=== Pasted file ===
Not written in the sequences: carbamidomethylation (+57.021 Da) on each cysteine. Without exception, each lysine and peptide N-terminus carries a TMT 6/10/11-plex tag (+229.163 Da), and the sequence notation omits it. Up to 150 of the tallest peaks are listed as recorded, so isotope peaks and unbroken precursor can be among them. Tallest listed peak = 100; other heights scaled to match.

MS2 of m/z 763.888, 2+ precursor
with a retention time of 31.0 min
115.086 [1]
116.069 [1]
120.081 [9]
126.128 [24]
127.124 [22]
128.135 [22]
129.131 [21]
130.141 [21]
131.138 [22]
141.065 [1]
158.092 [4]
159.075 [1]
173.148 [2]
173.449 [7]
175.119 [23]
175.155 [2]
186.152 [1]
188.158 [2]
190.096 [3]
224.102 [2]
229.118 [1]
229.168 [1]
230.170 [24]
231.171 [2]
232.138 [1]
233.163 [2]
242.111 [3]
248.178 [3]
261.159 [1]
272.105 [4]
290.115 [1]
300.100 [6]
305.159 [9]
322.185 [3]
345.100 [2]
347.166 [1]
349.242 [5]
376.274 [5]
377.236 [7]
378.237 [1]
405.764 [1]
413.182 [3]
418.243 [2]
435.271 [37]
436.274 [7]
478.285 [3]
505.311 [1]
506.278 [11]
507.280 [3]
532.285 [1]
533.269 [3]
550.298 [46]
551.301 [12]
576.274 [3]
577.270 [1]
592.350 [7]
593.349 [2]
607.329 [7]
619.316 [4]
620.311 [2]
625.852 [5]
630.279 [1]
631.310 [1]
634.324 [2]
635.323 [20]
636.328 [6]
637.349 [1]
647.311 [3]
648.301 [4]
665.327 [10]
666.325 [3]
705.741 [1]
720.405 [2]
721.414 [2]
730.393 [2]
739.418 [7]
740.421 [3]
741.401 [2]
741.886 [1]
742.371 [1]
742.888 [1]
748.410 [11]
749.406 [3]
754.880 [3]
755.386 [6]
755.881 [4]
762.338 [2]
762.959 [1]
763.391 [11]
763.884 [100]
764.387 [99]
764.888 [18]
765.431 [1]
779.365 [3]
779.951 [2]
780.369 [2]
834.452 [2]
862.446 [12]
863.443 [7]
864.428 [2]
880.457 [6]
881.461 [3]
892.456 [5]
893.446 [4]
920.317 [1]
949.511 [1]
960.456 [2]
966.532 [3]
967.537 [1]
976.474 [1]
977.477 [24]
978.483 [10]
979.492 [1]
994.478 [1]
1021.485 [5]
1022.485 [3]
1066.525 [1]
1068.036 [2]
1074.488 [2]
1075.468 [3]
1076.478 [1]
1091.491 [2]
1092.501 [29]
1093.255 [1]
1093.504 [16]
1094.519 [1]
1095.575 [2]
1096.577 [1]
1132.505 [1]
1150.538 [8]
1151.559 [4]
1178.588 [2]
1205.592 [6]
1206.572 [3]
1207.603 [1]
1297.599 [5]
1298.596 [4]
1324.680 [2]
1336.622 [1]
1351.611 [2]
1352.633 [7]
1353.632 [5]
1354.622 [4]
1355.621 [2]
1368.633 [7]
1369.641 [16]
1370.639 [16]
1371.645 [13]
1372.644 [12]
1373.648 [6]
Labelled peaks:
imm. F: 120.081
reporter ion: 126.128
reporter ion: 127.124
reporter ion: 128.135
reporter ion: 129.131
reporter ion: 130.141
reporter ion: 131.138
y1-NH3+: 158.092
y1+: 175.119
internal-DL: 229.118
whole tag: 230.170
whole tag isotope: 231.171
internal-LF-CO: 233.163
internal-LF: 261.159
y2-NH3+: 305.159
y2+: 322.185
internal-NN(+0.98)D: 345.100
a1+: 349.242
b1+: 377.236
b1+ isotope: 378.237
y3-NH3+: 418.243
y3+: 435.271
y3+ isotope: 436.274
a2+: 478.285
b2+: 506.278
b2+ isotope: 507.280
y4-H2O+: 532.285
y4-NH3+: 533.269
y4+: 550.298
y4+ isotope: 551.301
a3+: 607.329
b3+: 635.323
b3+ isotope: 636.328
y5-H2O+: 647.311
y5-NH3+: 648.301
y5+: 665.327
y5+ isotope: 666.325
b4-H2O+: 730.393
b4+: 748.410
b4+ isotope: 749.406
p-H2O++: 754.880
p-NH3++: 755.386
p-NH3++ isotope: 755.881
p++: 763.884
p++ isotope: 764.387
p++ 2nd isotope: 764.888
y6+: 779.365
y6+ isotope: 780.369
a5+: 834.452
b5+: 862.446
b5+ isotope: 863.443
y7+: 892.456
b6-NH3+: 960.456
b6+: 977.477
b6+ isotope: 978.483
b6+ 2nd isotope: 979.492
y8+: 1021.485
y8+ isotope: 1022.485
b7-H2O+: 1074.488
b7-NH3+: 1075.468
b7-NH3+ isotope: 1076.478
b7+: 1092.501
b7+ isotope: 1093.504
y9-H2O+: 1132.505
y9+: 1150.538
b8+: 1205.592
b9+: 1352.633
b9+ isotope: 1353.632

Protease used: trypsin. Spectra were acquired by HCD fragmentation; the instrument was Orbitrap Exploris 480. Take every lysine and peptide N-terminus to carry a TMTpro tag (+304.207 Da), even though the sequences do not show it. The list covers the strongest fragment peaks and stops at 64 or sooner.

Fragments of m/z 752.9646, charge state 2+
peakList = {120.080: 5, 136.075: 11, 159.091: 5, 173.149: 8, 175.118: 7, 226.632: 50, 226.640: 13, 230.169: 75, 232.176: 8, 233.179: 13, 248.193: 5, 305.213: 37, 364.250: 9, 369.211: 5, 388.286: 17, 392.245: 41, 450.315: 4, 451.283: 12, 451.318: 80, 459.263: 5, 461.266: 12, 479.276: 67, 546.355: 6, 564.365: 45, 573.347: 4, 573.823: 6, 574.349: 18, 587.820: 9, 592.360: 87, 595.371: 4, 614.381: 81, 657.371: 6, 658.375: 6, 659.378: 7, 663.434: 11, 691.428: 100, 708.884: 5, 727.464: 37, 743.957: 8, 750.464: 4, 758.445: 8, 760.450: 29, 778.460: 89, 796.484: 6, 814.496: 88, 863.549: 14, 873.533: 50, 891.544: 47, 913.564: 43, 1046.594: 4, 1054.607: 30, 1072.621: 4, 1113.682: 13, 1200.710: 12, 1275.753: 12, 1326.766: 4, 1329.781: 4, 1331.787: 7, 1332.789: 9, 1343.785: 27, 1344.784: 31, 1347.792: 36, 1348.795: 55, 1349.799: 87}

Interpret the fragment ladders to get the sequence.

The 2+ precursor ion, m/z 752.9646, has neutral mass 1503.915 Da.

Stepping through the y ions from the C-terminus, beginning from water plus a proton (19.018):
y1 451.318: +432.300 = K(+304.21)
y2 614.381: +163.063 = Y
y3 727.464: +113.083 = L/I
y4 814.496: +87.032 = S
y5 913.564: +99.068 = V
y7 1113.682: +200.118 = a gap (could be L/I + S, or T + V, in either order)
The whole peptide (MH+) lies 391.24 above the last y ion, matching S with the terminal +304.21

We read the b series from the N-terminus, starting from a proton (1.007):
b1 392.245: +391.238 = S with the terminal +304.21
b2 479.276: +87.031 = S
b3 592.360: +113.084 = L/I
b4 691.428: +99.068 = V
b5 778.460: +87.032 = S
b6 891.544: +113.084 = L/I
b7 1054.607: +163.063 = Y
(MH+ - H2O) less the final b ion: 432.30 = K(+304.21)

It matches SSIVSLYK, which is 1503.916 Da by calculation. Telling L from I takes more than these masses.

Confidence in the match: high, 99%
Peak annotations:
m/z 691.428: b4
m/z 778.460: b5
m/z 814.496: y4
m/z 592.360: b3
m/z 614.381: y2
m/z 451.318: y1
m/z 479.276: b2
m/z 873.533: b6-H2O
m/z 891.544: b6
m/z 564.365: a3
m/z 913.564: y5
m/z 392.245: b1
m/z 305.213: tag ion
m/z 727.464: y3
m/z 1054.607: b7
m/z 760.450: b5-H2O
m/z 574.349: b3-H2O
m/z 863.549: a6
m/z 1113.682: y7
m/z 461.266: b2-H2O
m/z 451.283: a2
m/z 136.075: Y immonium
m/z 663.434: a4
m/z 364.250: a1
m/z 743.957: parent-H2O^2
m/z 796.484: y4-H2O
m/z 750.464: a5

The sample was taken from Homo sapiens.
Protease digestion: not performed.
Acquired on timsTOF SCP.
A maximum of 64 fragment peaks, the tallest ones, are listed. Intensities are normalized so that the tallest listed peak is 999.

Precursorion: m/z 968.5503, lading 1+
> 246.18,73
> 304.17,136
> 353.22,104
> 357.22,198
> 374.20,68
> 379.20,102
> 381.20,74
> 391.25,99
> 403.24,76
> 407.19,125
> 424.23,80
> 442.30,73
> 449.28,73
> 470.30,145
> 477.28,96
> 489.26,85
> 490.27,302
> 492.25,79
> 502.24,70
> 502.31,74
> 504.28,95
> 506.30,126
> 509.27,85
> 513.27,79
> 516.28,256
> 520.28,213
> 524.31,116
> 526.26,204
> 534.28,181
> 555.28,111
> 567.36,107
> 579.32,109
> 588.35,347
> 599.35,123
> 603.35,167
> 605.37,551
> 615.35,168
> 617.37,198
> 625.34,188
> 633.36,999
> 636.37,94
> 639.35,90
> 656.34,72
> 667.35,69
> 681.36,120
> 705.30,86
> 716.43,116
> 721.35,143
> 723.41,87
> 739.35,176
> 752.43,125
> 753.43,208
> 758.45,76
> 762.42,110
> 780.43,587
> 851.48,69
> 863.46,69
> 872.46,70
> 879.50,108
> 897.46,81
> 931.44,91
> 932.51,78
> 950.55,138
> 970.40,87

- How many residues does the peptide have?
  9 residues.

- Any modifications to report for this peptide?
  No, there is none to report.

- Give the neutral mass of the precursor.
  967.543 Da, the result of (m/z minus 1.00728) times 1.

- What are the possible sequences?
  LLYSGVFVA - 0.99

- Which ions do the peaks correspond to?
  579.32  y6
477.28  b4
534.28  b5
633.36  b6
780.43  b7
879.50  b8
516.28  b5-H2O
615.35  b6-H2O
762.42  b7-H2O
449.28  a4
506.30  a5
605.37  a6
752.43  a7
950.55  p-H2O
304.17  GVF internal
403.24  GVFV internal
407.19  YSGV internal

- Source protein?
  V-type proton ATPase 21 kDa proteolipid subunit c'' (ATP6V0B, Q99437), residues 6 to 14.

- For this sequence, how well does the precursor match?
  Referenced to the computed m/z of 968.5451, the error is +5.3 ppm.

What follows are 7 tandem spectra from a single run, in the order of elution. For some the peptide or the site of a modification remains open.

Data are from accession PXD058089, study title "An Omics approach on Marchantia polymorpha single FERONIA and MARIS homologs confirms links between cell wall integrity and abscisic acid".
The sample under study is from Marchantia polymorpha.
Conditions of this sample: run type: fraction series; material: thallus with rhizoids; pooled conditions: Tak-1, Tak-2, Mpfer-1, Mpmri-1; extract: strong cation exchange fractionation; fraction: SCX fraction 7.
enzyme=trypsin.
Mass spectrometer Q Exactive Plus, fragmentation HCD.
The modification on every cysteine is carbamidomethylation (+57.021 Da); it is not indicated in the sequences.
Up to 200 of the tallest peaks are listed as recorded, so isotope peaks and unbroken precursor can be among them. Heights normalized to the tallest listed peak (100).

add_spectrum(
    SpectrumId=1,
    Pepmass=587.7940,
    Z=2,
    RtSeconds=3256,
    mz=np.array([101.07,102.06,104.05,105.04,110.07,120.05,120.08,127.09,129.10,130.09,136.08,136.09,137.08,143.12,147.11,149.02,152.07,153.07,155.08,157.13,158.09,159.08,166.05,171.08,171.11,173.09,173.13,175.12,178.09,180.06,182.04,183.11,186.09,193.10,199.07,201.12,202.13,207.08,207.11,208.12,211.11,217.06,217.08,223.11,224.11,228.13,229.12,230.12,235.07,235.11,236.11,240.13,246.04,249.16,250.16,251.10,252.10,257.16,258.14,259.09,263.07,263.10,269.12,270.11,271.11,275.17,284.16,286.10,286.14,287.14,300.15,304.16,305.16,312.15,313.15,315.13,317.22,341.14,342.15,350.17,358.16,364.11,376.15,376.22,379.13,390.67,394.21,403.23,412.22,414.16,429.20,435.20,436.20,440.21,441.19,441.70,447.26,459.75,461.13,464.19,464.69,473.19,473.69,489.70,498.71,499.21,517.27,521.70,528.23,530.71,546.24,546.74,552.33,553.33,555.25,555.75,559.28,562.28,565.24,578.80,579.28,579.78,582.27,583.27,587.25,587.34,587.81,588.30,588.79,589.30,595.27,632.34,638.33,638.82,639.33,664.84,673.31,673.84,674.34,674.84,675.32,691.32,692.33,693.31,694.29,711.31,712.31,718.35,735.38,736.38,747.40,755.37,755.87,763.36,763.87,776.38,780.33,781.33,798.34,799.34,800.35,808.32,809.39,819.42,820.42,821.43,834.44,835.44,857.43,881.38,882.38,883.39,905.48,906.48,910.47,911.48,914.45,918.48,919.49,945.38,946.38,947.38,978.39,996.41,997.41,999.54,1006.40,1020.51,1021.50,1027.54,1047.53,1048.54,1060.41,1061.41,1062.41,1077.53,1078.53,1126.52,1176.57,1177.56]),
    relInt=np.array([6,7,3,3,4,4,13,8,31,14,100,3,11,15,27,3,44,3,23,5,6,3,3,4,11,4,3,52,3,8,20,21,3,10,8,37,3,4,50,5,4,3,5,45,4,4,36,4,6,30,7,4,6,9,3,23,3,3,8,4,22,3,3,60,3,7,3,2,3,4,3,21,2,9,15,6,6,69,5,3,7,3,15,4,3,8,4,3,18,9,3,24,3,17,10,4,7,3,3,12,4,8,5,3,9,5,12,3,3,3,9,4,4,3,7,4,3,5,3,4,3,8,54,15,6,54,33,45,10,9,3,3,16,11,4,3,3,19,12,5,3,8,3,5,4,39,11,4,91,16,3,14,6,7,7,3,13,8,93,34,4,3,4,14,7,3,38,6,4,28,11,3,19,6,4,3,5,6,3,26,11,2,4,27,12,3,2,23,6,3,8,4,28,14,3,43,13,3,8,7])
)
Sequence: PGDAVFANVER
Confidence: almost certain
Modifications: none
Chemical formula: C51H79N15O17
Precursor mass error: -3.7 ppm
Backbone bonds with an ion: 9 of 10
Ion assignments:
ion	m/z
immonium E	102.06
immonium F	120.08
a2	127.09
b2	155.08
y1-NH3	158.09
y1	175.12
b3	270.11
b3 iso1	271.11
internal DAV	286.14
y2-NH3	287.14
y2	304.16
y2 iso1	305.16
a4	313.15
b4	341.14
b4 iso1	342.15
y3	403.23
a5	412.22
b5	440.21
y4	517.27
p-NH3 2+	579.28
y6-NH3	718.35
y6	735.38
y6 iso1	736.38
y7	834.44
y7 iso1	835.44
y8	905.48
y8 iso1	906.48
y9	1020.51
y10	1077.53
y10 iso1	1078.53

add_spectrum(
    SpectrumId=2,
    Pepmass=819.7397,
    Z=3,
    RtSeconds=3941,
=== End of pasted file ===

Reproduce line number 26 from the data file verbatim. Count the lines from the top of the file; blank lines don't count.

230.170 [24]